The case of the vanishing bikes

Snowy Valleys Council ordered the removal of the yellow painted bikes from the front of the Riverglade Caravan Park.

The mystery of the rail trail yellow bikes gone missing from the front of the Tumut Riverglade Caravan Park, as raised by a letter the Tumut and Adelong Times, has been solved, rail trail advocates having moved the brightly painted cycles themselves.

Tumut-Batlow Rail Trail Project chairperson Phil Barton said the council had apparently received a complaint about the bikes, which were apparently in contravention to public space legislation.

“We were asked to relocate the cycles over the fence to inside the Riverglade boundary,” Mr Barton said.

“Once duly positioned, we were then again instructed to vacate the cycles altogether, as being on council land it “implied” the council was in support of the Tumut-Batlow Rail Trail.

“To further understand Council’s position, in July 2018 councillors opted to take an “impartial position” in regard to the Tumut-Batlow Rail Trail Project.

With council taking that position leading up to the adoption of the Snowy Valleys Destination Plan, it averted a major confrontation.

“Had the council not included the Tumut-Batlow Rail Trail Project in the Snowy Valleys Destination Plan, they were fully aware we would continue the fight to have it included.

“The council’s policy of impartiality is supported by our committee, but we are not convinced some are.”

Mr Barton, who has been a key driver of a rail trail from Batlow to Tumut, argued there’d been a concerted effort by some within the community to disrupt the completion of a feasibility study into the Tumut-Batlow Rail Trail.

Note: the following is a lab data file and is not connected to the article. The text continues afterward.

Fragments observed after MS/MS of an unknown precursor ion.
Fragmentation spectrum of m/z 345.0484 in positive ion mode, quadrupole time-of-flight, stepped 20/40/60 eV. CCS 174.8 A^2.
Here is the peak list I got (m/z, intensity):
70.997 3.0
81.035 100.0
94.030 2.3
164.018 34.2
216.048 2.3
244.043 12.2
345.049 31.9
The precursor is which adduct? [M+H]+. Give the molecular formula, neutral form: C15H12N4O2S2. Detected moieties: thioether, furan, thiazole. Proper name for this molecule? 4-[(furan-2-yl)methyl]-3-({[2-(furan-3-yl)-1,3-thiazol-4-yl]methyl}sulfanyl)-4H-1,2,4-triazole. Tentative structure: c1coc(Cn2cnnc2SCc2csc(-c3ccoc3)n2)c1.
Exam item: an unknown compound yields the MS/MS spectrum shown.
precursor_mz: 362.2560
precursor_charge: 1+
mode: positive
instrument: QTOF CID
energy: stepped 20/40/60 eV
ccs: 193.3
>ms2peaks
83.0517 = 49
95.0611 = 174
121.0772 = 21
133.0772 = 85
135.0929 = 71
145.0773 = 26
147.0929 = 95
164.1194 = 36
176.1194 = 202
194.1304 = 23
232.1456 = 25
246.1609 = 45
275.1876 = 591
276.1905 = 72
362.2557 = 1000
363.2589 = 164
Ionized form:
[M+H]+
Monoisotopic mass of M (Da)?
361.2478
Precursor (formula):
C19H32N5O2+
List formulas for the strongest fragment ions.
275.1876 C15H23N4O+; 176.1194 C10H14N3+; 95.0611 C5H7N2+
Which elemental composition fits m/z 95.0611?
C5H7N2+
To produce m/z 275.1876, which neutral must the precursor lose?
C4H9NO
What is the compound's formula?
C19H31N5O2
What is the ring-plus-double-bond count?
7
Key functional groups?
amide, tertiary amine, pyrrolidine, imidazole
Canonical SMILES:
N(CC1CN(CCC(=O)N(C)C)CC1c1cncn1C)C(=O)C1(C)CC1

He said he can’t understand the logic behind the opposition, given the study is privately funded.

“Not one cent of council funds will be used to produce a shovel ready Rail Trail Project.

“It will be fully costed and will in time be eligible to receive NSW government grants covering the full cost of construction.

“Be assured the Tumut-Batlow Rail Trail Project is on target, we are not offended by council’s action, we believe it is fair and just, and we will ensure future placements will not be on “public spaces” or on council owned/managed land.”

To that end, Mr Barton said he’s seeking interested landholders with fence lines fronting main road entrances to town to contact him if they are happy to display the rail trail street art.

“We will maintain the bicycles, fence and surrounds in pristine condition,” Mr Barton said.

The Batlow to Tumut rail trail is vehemently opposed by Gilmore landholders, who believe the cycling track will create biosecurity and privacy concern for landholders.

The project has twice been considered by the former Tumut Shire Council, and twice been rejected.

Snowy Valleys Council issued the following statement on the most recent events.

“Council has adopted a position of impartiality with regards the community debate around a proposed Tumut to Batlow Rail Trail,” a spokesperson said.

“In keeping with that position the council has requested that no bikes (regardless of colour) be displayed on council land, such as caravan parks and recreation reserves.

“Council officers contacted lessees of council land, where bikes had been displayed, to explain the situation and provided a reasonable amount of time for the bikes to be removed.

“Mr Phil Barton was also contacted directly by officers in an effort to clarify Council’s position.”